Then there is the further point that the hon. Gentleman really ought to comment on. If he draws the line where he has drawn it we have this absurd position that when certain mortgages are drawn up in a certain form they will be eligible and when they are not they will not. Presumably in cases where they will not, there will be great pressure on the legal departments of building societies to negotiate with mortgagors to revise the terms of their mortgages to take into account this part of the Bill. That must be an undesirable waste of legal talent and confusing to mortgagors.

I hope that the Government are not deliberately limiting, for some obscure reason, the occasions when these grants can be brought into operation. Perhaps the Joint Parliamentary Secretary is merely hesitating before accepting the Amendment and will, after several more of my hon. Friends have pressed the point on him, accept our suggestion.

Mr. John Wells (Maidstone)

Like my hon. Friend the Member for Hove (Mr. Maddan), I am not a lawyer. So far those who have spoken to the Amendment, other than my hon. Friend, have had the advantage of training which enables them to say that when one is in possession one is not in possession. I have not had that advantage.

After declaring his interest as a director of a building society, my hon. Friend the Member for Crosby (Mr. Graham Page) made some accurate and thoughtful observations, on which I will comment. At present we see investments of all kinds sliding. The Stock Exchange has gone down rapidly. We read in a Sunday newspaper that the great boom in antique silver appears to be on the slide. I hear my hon. Friends who are experienced in agricultural matters gossiping tonight that the price of farms is not what it was. This is clearly an indication that investments generally are falling back into the hands of mortgagees, right across the board.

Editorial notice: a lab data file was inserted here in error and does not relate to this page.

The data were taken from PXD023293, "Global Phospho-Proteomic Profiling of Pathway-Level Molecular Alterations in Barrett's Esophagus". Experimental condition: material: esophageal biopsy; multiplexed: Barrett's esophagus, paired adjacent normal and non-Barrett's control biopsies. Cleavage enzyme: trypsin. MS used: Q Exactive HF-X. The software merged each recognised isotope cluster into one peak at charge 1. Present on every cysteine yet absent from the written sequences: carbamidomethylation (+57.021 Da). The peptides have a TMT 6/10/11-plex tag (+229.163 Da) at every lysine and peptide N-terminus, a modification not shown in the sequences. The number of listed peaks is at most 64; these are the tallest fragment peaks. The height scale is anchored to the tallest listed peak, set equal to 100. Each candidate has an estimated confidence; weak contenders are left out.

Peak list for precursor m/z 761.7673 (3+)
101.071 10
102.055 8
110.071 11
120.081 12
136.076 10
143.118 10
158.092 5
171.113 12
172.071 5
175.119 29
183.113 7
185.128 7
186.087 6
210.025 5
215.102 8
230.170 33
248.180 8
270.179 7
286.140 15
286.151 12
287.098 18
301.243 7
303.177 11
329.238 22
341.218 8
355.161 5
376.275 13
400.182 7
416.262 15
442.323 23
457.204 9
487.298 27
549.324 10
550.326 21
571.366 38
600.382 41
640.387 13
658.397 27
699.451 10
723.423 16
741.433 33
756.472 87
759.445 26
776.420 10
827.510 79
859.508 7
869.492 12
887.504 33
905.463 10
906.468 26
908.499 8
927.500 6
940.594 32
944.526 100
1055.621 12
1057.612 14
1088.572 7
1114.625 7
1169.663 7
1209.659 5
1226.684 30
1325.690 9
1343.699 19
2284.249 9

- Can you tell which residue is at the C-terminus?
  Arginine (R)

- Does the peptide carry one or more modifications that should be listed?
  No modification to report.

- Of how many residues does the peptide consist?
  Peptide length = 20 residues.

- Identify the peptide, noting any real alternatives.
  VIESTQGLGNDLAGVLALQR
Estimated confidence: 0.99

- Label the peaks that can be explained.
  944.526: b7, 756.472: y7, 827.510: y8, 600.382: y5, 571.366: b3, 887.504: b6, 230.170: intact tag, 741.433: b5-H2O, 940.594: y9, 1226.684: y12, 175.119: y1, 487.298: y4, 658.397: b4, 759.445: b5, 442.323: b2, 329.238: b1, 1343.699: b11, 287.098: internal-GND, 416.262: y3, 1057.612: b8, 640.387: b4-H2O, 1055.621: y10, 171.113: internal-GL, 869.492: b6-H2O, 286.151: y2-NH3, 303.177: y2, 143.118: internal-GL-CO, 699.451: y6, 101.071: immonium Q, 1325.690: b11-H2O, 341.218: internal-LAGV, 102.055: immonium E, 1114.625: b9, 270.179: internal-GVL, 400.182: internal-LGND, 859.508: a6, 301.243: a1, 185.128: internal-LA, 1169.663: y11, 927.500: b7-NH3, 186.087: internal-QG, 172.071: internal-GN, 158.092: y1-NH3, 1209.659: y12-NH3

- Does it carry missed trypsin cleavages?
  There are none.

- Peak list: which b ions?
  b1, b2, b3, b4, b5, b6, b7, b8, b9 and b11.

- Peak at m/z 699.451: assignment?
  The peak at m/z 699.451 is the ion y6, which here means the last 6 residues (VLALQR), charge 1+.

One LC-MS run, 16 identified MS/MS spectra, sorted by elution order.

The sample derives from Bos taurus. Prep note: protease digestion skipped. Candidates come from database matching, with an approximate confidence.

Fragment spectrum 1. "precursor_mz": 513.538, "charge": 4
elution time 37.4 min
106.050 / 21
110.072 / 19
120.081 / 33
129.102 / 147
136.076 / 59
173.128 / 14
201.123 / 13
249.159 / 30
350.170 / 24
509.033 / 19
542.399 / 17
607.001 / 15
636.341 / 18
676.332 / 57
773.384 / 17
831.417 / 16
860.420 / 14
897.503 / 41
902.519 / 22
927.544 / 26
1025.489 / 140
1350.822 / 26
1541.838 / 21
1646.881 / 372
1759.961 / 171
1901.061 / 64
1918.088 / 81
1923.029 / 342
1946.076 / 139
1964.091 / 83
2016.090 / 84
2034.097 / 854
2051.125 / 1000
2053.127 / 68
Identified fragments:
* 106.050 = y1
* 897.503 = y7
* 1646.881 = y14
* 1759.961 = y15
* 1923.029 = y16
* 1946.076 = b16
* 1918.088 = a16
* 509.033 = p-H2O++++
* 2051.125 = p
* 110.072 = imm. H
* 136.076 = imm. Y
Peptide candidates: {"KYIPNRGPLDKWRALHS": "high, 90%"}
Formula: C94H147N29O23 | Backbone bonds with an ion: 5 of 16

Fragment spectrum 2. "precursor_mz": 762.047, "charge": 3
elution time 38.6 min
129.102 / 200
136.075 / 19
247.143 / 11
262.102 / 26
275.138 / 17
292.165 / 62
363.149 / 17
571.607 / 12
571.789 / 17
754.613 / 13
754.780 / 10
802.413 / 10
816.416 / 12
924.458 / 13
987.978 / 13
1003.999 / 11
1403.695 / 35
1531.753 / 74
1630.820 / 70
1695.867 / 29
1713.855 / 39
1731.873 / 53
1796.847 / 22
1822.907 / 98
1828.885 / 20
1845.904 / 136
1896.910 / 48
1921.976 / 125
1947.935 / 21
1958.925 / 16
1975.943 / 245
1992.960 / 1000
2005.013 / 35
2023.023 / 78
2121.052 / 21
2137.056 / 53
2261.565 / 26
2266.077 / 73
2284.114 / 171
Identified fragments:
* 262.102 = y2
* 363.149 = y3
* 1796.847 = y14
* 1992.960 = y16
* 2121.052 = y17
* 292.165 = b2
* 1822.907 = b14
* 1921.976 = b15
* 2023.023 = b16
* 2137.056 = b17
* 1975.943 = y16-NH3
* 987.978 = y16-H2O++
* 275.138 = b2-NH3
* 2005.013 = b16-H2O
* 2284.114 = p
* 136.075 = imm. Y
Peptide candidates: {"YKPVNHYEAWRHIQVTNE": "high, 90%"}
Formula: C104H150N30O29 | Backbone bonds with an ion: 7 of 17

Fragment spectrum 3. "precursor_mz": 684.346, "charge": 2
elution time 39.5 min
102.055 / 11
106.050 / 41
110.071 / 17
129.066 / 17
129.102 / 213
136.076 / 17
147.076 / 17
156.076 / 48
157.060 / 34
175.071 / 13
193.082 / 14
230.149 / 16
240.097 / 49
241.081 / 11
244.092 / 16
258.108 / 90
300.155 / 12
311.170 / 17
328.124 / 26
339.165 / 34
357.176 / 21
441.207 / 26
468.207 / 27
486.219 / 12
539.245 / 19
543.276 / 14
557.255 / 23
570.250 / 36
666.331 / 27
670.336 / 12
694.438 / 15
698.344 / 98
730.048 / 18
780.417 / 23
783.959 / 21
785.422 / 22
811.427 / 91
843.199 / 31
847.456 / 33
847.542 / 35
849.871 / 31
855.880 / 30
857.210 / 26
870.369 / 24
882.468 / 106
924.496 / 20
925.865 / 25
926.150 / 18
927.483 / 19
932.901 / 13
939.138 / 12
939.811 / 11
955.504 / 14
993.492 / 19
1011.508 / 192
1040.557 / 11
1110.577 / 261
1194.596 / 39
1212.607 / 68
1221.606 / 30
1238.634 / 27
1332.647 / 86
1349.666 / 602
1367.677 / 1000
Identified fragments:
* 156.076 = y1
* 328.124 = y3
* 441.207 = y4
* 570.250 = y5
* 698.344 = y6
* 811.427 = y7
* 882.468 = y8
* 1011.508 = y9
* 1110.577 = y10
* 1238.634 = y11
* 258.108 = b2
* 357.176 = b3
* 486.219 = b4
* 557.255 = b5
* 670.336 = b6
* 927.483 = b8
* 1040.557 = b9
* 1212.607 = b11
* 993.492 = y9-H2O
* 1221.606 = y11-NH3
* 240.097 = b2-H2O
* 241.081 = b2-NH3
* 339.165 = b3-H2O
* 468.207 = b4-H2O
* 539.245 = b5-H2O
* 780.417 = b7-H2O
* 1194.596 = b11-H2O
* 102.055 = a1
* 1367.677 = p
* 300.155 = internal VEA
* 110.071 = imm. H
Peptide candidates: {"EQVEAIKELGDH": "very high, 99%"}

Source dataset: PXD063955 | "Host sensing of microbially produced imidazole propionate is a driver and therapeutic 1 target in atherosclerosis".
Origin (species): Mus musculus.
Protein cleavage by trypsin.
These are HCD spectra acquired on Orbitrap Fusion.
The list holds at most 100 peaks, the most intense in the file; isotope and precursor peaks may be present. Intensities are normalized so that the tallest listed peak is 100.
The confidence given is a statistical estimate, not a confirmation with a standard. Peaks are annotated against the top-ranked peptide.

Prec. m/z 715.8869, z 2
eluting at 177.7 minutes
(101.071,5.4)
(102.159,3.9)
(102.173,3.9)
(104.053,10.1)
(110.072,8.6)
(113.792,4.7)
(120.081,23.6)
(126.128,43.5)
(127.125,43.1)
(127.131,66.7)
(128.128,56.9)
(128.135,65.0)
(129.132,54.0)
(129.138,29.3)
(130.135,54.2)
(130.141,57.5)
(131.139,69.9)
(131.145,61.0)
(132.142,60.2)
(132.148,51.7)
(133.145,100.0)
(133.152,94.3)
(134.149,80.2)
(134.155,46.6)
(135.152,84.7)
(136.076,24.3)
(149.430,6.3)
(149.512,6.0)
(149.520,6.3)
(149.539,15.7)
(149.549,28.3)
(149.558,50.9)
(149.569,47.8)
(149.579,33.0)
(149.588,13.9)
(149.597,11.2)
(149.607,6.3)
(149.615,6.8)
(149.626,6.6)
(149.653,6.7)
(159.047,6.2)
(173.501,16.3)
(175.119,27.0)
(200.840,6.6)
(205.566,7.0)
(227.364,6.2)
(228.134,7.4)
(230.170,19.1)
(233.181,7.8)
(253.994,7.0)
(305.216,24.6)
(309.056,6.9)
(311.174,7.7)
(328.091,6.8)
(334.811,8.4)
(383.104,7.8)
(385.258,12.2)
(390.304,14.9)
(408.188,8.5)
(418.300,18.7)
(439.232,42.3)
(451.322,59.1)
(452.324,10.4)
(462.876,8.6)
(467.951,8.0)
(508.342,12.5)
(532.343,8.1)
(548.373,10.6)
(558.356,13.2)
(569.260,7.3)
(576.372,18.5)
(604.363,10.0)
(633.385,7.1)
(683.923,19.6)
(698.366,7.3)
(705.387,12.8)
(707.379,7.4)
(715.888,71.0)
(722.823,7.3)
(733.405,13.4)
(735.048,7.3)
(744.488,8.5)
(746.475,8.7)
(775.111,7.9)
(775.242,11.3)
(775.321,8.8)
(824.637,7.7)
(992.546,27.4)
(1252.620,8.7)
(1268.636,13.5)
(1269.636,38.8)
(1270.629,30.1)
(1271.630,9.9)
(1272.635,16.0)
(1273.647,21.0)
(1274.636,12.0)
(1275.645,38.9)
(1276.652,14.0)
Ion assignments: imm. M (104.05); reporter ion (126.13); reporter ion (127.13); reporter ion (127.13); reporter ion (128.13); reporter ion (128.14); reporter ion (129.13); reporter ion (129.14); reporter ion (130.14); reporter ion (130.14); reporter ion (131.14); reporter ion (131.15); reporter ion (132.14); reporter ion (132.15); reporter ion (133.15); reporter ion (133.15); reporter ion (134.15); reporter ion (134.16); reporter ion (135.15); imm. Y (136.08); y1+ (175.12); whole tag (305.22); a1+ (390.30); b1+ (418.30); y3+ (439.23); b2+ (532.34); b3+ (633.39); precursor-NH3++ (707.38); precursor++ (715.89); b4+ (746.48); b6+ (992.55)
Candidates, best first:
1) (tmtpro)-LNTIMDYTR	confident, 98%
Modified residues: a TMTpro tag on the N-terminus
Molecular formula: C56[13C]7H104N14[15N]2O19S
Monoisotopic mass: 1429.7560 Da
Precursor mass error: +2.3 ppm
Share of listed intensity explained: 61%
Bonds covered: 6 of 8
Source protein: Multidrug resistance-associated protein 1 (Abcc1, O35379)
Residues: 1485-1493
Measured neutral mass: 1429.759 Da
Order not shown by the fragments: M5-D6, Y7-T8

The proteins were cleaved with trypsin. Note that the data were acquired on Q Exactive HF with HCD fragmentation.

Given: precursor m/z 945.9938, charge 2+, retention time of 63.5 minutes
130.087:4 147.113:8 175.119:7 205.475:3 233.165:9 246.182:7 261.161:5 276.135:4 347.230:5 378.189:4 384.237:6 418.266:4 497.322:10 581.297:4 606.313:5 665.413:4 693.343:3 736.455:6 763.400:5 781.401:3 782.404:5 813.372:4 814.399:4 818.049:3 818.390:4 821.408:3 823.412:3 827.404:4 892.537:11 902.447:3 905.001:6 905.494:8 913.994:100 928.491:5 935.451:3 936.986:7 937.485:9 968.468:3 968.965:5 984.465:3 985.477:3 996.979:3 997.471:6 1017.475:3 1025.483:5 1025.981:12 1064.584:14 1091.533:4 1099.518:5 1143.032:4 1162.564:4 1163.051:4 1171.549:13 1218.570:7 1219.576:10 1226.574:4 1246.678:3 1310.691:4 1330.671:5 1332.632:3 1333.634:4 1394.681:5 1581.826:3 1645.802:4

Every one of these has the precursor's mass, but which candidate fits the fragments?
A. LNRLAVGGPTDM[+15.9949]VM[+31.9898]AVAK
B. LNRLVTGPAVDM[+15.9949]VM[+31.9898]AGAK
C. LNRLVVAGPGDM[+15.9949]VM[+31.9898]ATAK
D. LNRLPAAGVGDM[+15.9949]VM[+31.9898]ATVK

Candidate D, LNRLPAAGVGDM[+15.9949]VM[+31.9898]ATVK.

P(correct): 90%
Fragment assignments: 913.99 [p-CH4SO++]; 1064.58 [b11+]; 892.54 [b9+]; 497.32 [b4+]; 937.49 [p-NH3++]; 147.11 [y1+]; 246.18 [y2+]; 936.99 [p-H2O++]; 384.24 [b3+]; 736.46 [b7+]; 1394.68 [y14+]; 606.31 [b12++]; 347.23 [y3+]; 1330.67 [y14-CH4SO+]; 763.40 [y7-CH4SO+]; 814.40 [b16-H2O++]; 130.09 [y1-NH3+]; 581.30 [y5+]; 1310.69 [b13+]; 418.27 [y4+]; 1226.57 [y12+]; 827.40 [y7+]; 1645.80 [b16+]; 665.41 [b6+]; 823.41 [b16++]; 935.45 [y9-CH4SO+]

The investment experts tend to say that property is still safe and that people are still investing in property because they have confidence in bricks and mortar, even if they do not have confidence in the Prime Minister. However, even bricks and mortar are tending to fall back into the hands of mortgagees because of the difficulties and heedless default of mortgagors.

My hon. Friend the Member for Crosby mentioned the difficulty of the family in which there has been a breakup and where the house has fallen back into the hands of the mortgagees. He spoke of the reasonable situation in which no reputable building society would want to sell a run-down house when it had an opportunity to improve and repair it and make it a good article which would bear a good image for the society in question.

This must apply even more to private mortgagees in the case of a person who has taken out a mortgage, perhaps as an act of kindness, for a neighbour, friend or relation. He may have provided the cash for a mortgage to help a friend in difficulty, but perhaps a default occurs and the mortgagee is left with the house on his hands. A responsible private citizen would want to sell the house in good order.